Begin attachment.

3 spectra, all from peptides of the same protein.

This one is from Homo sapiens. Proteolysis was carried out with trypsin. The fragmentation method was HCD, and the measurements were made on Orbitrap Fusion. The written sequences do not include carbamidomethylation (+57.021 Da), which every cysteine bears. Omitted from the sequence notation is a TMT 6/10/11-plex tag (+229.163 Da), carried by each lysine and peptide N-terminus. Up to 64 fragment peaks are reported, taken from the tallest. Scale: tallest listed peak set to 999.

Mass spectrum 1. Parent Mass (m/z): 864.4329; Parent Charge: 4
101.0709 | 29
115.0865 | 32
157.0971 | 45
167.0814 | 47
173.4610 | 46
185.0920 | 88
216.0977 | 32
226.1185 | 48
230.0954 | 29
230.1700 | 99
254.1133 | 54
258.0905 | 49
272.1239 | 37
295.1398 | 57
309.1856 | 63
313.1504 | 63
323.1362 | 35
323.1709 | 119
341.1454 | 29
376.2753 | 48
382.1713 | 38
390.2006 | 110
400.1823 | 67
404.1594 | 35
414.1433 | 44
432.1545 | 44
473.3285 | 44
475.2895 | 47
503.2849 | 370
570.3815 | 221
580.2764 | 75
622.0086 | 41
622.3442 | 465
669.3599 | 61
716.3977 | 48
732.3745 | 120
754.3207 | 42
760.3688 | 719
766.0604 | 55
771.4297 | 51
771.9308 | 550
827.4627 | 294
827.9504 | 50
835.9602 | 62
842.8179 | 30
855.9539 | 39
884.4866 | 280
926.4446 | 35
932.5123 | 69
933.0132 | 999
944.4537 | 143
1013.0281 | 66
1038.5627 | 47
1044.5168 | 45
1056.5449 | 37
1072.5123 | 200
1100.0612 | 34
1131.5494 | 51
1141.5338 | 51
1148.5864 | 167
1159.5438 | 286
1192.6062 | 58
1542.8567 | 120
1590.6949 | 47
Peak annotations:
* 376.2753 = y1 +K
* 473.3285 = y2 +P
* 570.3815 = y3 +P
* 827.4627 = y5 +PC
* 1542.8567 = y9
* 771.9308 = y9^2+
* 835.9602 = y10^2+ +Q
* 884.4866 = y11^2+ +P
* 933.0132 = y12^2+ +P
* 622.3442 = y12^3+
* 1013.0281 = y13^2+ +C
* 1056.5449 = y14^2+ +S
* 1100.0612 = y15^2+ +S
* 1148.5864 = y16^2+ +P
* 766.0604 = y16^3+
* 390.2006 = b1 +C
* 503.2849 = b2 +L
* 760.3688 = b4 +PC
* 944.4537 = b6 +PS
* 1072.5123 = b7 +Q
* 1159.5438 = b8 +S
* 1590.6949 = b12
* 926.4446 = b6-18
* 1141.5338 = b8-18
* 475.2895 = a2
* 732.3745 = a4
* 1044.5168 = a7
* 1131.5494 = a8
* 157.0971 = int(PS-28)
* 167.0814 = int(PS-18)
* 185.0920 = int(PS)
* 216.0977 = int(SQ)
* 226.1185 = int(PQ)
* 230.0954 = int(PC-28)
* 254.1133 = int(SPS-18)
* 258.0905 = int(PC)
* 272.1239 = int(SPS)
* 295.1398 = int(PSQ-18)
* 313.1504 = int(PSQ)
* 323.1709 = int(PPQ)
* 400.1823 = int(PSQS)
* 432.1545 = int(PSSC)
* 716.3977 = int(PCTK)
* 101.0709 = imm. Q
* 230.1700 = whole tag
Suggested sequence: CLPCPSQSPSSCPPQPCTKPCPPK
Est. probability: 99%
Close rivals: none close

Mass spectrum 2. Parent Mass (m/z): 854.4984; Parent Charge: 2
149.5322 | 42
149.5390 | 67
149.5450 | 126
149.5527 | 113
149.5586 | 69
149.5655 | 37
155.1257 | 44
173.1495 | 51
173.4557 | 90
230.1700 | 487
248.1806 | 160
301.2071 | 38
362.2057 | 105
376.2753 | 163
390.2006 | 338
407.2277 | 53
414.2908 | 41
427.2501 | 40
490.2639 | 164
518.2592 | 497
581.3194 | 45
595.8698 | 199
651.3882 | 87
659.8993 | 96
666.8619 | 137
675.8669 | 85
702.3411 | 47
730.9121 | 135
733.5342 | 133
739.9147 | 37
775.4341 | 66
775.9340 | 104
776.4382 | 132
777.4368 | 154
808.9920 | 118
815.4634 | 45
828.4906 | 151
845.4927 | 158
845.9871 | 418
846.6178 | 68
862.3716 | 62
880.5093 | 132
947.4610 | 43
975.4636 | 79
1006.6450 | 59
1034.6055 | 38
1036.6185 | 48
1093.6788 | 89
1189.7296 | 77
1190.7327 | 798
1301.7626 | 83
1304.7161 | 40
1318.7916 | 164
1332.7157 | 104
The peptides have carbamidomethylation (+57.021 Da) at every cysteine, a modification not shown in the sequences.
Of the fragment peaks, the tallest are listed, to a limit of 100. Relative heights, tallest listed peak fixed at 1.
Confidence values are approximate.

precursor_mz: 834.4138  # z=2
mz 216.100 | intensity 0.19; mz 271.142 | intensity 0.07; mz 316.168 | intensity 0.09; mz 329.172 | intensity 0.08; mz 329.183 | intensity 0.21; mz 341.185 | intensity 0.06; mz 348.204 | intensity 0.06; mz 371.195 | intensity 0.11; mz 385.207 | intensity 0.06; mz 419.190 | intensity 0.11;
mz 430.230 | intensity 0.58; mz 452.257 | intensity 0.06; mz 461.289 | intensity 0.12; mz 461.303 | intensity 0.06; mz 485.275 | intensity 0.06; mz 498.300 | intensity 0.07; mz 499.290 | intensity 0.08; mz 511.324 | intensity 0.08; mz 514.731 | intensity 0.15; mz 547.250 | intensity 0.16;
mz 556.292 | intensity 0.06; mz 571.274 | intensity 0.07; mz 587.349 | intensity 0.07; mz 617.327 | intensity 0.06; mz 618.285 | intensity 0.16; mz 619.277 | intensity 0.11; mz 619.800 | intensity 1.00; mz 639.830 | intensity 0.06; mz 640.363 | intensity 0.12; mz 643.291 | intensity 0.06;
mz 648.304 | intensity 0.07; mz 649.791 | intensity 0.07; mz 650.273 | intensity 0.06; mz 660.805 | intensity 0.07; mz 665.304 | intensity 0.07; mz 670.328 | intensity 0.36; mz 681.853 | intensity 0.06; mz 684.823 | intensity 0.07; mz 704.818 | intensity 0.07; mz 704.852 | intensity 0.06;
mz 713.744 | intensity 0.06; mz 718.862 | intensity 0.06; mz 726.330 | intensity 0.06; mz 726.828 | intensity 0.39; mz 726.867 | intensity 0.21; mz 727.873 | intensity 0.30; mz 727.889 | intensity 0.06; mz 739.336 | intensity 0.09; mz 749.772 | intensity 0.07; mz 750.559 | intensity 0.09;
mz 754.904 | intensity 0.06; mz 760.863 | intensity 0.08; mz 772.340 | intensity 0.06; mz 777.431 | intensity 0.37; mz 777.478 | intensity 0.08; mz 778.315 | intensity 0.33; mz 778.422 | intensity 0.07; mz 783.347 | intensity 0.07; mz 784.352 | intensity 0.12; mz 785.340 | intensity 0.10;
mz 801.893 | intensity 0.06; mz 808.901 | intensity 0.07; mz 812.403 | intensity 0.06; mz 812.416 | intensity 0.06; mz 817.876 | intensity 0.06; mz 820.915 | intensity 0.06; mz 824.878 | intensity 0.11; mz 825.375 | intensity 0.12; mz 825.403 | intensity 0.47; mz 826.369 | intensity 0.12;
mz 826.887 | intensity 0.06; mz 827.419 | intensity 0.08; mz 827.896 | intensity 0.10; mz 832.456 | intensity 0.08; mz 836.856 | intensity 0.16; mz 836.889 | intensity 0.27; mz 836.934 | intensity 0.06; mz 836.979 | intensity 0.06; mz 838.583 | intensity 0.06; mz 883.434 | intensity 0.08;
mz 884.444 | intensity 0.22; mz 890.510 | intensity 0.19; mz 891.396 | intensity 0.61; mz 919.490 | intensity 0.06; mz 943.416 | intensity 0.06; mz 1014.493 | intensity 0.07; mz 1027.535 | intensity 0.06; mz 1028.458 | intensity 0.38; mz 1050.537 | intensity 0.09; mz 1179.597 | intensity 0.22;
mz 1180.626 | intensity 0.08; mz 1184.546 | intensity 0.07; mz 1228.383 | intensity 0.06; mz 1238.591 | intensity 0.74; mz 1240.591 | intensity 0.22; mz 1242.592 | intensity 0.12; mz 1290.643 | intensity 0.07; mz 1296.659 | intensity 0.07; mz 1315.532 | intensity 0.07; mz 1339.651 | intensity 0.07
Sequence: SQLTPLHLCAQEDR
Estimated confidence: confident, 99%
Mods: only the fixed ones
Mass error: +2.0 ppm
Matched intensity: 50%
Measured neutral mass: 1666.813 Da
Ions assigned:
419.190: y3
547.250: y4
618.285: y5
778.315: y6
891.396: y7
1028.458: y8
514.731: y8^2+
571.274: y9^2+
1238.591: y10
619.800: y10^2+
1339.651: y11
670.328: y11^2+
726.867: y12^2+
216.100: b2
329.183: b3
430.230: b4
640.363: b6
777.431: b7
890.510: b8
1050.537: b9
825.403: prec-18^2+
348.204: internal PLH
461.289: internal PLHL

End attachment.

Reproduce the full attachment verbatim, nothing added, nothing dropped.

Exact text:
3 spectra, all from peptides of the same protein.

This one is from Homo sapiens. Proteolysis was carried out with trypsin. The fragmentation method was HCD, and the measurements were made on Orbitrap Fusion. The written sequences do not include carbamidomethylation (+57.021 Da), which every cysteine bears. Omitted from the sequence notation is a TMT 6/10/11-plex tag (+229.163 Da), carried by each lysine and peptide N-terminus. Up to 64 fragment peaks are reported, taken from the tallest. Scale: tallest listed peak set to 999.

Mass spectrum 1. Parent Mass (m/z): 864.4329; Parent Charge: 4
101.0709 | 29
115.0865 | 32
157.0971 | 45
167.0814 | 47
173.4610 | 46
185.0920 | 88
216.0977 | 32
226.1185 | 48
230.0954 | 29
230.1700 | 99
254.1133 | 54
258.0905 | 49
272.1239 | 37
295.1398 | 57
309.1856 | 63
313.1504 | 63
323.1362 | 35
323.1709 | 119
341.1454 | 29
376.2753 | 48
382.1713 | 38
390.2006 | 110
400.1823 | 67
404.1594 | 35
414.1433 | 44
432.1545 | 44
473.3285 | 44
475.2895 | 47
503.2849 | 370
570.3815 | 221
580.2764 | 75
622.0086 | 41
622.3442 | 465
669.3599 | 61
716.3977 | 48
732.3745 | 120
754.3207 | 42
760.3688 | 719
766.0604 | 55
771.4297 | 51
771.9308 | 550
827.4627 | 294
827.9504 | 50
835.9602 | 62
842.8179 | 30
855.9539 | 39
884.4866 | 280
926.4446 | 35
932.5123 | 69
933.0132 | 999
944.4537 | 143
1013.0281 | 66
1038.5627 | 47
1044.5168 | 45
1056.5449 | 37
1072.5123 | 200
1100.0612 | 34
1131.5494 | 51
1141.5338 | 51
1148.5864 | 167
1159.5438 | 286
1192.6062 | 58
1542.8567 | 120
1590.6949 | 47
Peak annotations:
* 376.2753 = y1 +K
* 473.3285 = y2 +P
* 570.3815 = y3 +P
* 827.4627 = y5 +PC
* 1542.8567 = y9
* 771.9308 = y9^2+
* 835.9602 = y10^2+ +Q
* 884.4866 = y11^2+ +P
* 933.0132 = y12^2+ +P
* 622.3442 = y12^3+
* 1013.0281 = y13^2+ +C
* 1056.5449 = y14^2+ +S
* 1100.0612 = y15^2+ +S
* 1148.5864 = y16^2+ +P
* 766.0604 = y16^3+
* 390.2006 = b1 +C
* 503.2849 = b2 +L
* 760.3688 = b4 +PC
* 944.4537 = b6 +PS
* 1072.5123 = b7 +Q
* 1159.5438 = b8 +S
* 1590.6949 = b12
* 926.4446 = b6-18
* 1141.5338 = b8-18
* 475.2895 = a2
* 732.3745 = a4
* 1044.5168 = a7
* 1131.5494 = a8
* 157.0971 = int(PS-28)
* 167.0814 = int(PS-18)
* 185.0920 = int(PS)
* 216.0977 = int(SQ)
* 226.1185 = int(PQ)
* 230.0954 = int(PC-28)
* 254.1133 = int(SPS-18)
* 258.0905 = int(PC)
* 272.1239 = int(SPS)
* 295.1398 = int(PSQ-18)
* 313.1504 = int(PSQ)
* 323.1709 = int(PPQ)
* 400.1823 = int(PSQS)
* 432.1545 = int(PSSC)
* 716.3977 = int(PCTK)
* 101.0709 = imm. Q
* 230.1700 = whole tag
Suggested sequence: CLPCPSQSPSSCPPQPCTKPCPPK
Est. probability: 99%
Close rivals: none close

Mass spectrum 2. Parent Mass (m/z): 854.4984; Parent Charge: 2
149.5322 | 42
149.5390 | 67
149.5450 | 126
149.5527 | 113
149.5586 | 69
149.5655 | 37
155.1257 | 44
173.1495 | 51
173.4557 | 90
230.1700 | 487
248.1806 | 160
301.2071 | 38
362.2057 | 105
376.2753 | 163
390.2006 | 338
407.2277 | 53
414.2908 | 41
427.2501 | 40
490.2639 | 164
518.2592 | 497
581.3194 | 45
595.8698 | 199
651.3882 | 87
659.8993 | 96
666.8619 | 137
675.8669 | 85
702.3411 | 47
730.9121 | 135
733.5342 | 133
739.9147 | 37
775.4341 | 66
775.9340 | 104
776.4382 | 132
777.4368 | 154
808.9920 | 118
815.4634 | 45
828.4906 | 151
845.4927 | 158
845.9871 | 418
846.6178 | 68
862.3716 | 62
880.5093 | 132
947.4610 | 43
975.4636 | 79
1006.6450 | 59
1034.6055 | 38
1036.6185 | 48
1093.6788 | 89
1189.7296 | 77
1190.7327 | 798
1301.7626 | 83
1304.7161 | 40
1318.7916 | 164
1332.7157 | 104
The peptides have carbamidomethylation (+57.021 Da) at every cysteine, a modification not shown in the sequences.
Of the fragment peaks, the tallest are listed, to a limit of 100. Relative heights, tallest listed peak fixed at 1.
Confidence values are approximate.

precursor_mz: 834.4138  # z=2
mz 216.100 | intensity 0.19; mz 271.142 | intensity 0.07; mz 316.168 | intensity 0.09; mz 329.172 | intensity 0.08; mz 329.183 | intensity 0.21; mz 341.185 | intensity 0.06; mz 348.204 | intensity 0.06; mz 371.195 | intensity 0.11; mz 385.207 | intensity 0.06; mz 419.190 | intensity 0.11;
mz 430.230 | intensity 0.58; mz 452.257 | intensity 0.06; mz 461.289 | intensity 0.12; mz 461.303 | intensity 0.06; mz 485.275 | intensity 0.06; mz 498.300 | intensity 0.07; mz 499.290 | intensity 0.08; mz 511.324 | intensity 0.08; mz 514.731 | intensity 0.15; mz 547.250 | intensity 0.16;
mz 556.292 | intensity 0.06; mz 571.274 | intensity 0.07; mz 587.349 | intensity 0.07; mz 617.327 | intensity 0.06; mz 618.285 | intensity 0.16; mz 619.277 | intensity 0.11; mz 619.800 | intensity 1.00; mz 639.830 | intensity 0.06; mz 640.363 | intensity 0.12; mz 643.291 | intensity 0.06;
mz 648.304 | intensity 0.07; mz 649.791 | intensity 0.07; mz 650.273 | intensity 0.06; mz 660.805 | intensity 0.07; mz 665.304 | intensity 0.07; mz 670.328 | intensity 0.36; mz 681.853 | intensity 0.06; mz 684.823 | intensity 0.07; mz 704.818 | intensity 0.07; mz 704.852 | intensity 0.06;
mz 713.744 | intensity 0.06; mz 718.862 | intensity 0.06; mz 726.330 | intensity 0.06; mz 726.828 | intensity 0.39; mz 726.867 | intensity 0.21; mz 727.873 | intensity 0.30; mz 727.889 | intensity 0.06; mz 739.336 | intensity 0.09; mz 749.772 | intensity 0.07; mz 750.559 | intensity 0.09;
mz 754.904 | intensity 0.06; mz 760.863 | intensity 0.08; mz 772.340 | intensity 0.06; mz 777.431 | intensity 0.37; mz 777.478 | intensity 0.08; mz 778.315 | intensity 0.33; mz 778.422 | intensity 0.07; mz 783.347 | intensity 0.07; mz 784.352 | intensity 0.12; mz 785.340 | intensity 0.10;
mz 801.893 | intensity 0.06; mz 808.901 | intensity 0.07; mz 812.403 | intensity 0.06; mz 812.416 | intensity 0.06; mz 817.876 | intensity 0.06; mz 820.915 | intensity 0.06; mz 824.878 | intensity 0.11; mz 825.375 | intensity 0.12; mz 825.403 | intensity 0.47; mz 826.369 | intensity 0.12;
mz 826.887 | intensity 0.06; mz 827.419 | intensity 0.08; mz 827.896 | intensity 0.10; mz 832.456 | intensity 0.08; mz 836.856 | intensity 0.16; mz 836.889 | intensity 0.27; mz 836.934 | intensity 0.06; mz 836.979 | intensity 0.06; mz 838.583 | intensity 0.06; mz 883.434 | intensity 0.08;
mz 884.444 | intensity 0.22; mz 890.510 | intensity 0.19; mz 891.396 | intensity 0.61; mz 919.490 | intensity 0.06; mz 943.416 | intensity 0.06; mz 1014.493 | intensity 0.07; mz 1027.535 | intensity 0.06; mz 1028.458 | intensity 0.38; mz 1050.537 | intensity 0.09; mz 1179.597 | intensity 0.22;
mz 1180.626 | intensity 0.08; mz 1184.546 | intensity 0.07; mz 1228.383 | intensity 0.06; mz 1238.591 | intensity 0.74; mz 1240.591 | intensity 0.22; mz 1242.592 | intensity 0.12; mz 1290.643 | intensity 0.07; mz 1296.659 | intensity 0.07; mz 1315.532 | intensity 0.07; mz 1339.651 | intensity 0.07
Sequence: SQLTPLHLCAQEDR
Estimated confidence: confident, 99%
Mods: only the fixed ones
Mass error: +2.0 ppm
Matched intensity: 50%
Measured neutral mass: 1666.813 Da
Ions assigned:
419.190: y3
547.250: y4
618.285: y5
778.315: y6
891.396: y7
1028.458: y8
514.731: y8^2+
571.274: y9^2+
1238.591: y10
619.800: y10^2+
1339.651: y11
670.328: y11^2+
726.867: y12^2+
216.100: b2
329.183: b3
430.230: b4
640.363: b6
777.431: b7
890.510: b8
1050.537: b9
825.403: prec-18^2+
348.204: internal PLH
461.289: internal PLHL